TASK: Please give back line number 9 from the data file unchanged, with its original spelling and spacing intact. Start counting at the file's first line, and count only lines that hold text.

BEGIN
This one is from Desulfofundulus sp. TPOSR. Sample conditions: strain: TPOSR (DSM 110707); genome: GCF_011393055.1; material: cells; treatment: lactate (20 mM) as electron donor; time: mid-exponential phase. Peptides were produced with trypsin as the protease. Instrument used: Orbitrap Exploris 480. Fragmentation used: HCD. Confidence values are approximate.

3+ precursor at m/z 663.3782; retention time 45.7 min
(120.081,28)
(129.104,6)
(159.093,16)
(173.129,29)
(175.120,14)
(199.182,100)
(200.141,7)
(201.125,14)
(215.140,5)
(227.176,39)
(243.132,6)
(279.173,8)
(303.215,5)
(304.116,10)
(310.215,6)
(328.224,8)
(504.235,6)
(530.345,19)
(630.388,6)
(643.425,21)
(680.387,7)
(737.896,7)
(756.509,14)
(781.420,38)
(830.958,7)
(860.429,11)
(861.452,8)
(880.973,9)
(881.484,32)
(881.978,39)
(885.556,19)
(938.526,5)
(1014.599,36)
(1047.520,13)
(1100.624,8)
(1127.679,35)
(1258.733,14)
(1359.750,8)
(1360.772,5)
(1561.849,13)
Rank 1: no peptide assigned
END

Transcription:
(200.141,7)